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Old 06-16-2019, 01:06 AM   #21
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BTW, the HF riveter in the link (spec - 4.5cfm @ 90psi) should have no problem operating with the DeWalt 5.1cfm @ 90psi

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Old 12-13-2020, 07:03 AM   #22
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What ARE Rivets, what do they DO, and WHERE do they go!?

Quote:
Originally Posted by musigenesis View Post
I need to rivet some patches on my bus. I was planning to use my crappy Harbor Freight hand-riveter but I realized I'm not going to have the arm strength for doing that. What's a good rivet gun/air compressor combo that will do the job (I might have to put in a few hundred 1/4" rivets all told) without being super-expensive? I'm willing to consider Harbor Freight's own offerings although their stuff is certainly questionable.

What's a good source for rivets?
Helo folks -

I've read just about every post on rivets, so helpful and I'm sure it will all click once I have the big picture - What ARE Rivets, what do they DO, and WHERE do they go!?

My guess is this:

1) The bus is put together with rivets or screws, in places like the ceiling, walls, and windows?
2) You have to remove those rivets to get **** down (like the ceiling and windows) without damaging the rivet holes.
3) Then you have to put rivets back in for things like ... windows? and skinning a bus?

I have no idea what "skinning a bus" means. A google search turned up "skin bus" in urban dictionary, and I am confident that is not what you all are referring to. I concluded "skinning" means adding new metal walls, like covering up windows completely, which I dont think I'm going to do.

If I am replacing my metal ceiling with wood, I dont need rivets for the ceiling again, correct?

I am cleaning, resealing, and putting my windows back in, so do I need rivets for that? I thought it was just two little screws and a bunch of proper goo. I certainly dont want to be bashing rivets out and ruin the windows and/or their fastening holes.

I am replacing the emergency exits with air fans. Process for that is to first cover the too big hole in the roof with welded sheet metal, then cut a right size hole in that and install the air fan. Do I use rivets to attach that air fan to the sheet metal roof instead of screws? I had planned on glueing a wood frame around the perimeter of the hole to create something for the fan to grip onto when installing, and using goo to seal the screws.

I think its also possbile for rivets to be missing along the seams of the bus walls or roof and they need to be replaced, not just goo-ed over?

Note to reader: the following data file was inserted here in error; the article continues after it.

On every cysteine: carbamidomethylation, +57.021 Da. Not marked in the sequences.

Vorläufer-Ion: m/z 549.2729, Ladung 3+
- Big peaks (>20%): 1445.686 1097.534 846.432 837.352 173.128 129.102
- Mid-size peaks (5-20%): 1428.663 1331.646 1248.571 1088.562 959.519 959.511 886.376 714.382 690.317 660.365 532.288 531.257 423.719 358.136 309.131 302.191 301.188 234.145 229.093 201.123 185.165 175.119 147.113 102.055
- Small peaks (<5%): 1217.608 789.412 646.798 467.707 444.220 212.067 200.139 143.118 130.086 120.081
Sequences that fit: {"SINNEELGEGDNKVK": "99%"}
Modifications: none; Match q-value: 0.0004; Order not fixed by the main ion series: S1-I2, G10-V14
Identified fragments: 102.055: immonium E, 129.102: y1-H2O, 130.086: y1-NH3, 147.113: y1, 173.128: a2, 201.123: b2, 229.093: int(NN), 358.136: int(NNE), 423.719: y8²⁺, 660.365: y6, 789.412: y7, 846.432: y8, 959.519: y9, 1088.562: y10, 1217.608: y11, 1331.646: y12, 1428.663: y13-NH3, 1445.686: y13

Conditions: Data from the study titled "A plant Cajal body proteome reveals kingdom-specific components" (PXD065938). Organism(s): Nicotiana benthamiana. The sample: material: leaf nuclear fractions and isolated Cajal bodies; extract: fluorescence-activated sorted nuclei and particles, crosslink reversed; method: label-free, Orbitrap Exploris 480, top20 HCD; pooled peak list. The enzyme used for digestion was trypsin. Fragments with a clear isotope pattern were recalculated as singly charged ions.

And then .... there are a million different rivets, and I can read all your posts recommendations to others, but I cant make sense of why each rivet was chosen for each project!

What Ive gathered so far is steel double-blind sealed pop rivets with a mushroom cap are most appropriate for jsut about everything we'd have to do? Steel because they wont cause corrosion from unlike metals and blind because there usually isnt anything for the rivet to grip. Mushroom cap because it looks nicer and curves to connect to metal better.

??

But again, I dont know what one uses a rivet for! And I dont know what size to choose.

Thankyou thankyou!!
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Old 12-13-2020, 07:30 AM   #23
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Lot of questions but I can answer a few.

Your windows are not involved with rivets or riveting in any way (technically, the window itself has a couple of small rivets but they're not anything to muck with).

When people here talk about "re-skinning" a bus, they're referring to a roof raise and/or the deletion of a bunch of windows, both of which leave openings in the body frame that need to be covered with new sheet metal (or old sheet metal from the ceiling or wherever). In this case, the new sheet is riveted in place (or welded, or screwed sometimes).

To replace an emergency exit (which is a 24" x 24" opening, roughly) with an RV ventilation fan (which usually requires a 14" x 14" opening), you would rivet a new piece of sheet steel (about 26" x 26" so you have overlap) over the hatch opening, then cut a 14" x 14" opening in that sheet and install the vent fan (which is usually done with screws, but check the installation instructions). BUT: you don't necessarily need rivets for this job either, as the patch could also be installed with screws or welding (which people do sometimes).

If rivets are missing from the bus body, you could replace them with new rivets (for the most part, the bus uses solid rivets to hold the body together rather than pop rivets, and solid rivets are different beasts which require at least one friend) but you can much more easily replace them with bolts and nuts while you have your ceiling off and can access the underside of the roof panels. You shouldn't need to do a lot of this as buses don't seem to lose a lot of rivets.

Generally, the only kind of riveting you'd need to do yourself will involve closed-end blind rivets like these: https://www.rivetsonline.com/closed-...2ffph/pr62ffph. "Blind" means you don't need anybody on the other side holding a bucking bar (needed for solid rivets); "closed-end" means the center of the rivet is not open and thus the rivet itself will be watertight (although not the hole the rivet is in or the seam between the two pieces of sheet being joined - those places will likely still leak unless you use seam sealer). You do want to use stainless steel unless you're doing something like riveting a Lexan skylight to your plastic roof hatch.

Generally, you don't really need to rivet anything (self-tapping screws work just as well in almost all skoolie cases) but it's very convenient sometimes and they certainly look good. All you need equipment-wise is a Harbor Freight pneumatic riveter, a compressor and some air hose (I recommend a long hose 50'+ for convenience).

This imgur album shows one of my first projects, riveting a lightweight covering panel over the opening for the "SCHOOL BUS" sign: https://imgur.com/a/FiJrAav.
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Old 12-13-2020, 07:45 AM   #24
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Also, the easiest way I've found to attach wood to the ribs of the bus is with these: https://www.lowes.com/pd/Teks-10-x-1...-Count/3316524, no riveting required. Riveting wood to steel would I suppose be doable but it's not necessary.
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Old 12-13-2020, 07:51 AM   #25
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Quote:
Originally Posted by musigenesis View Post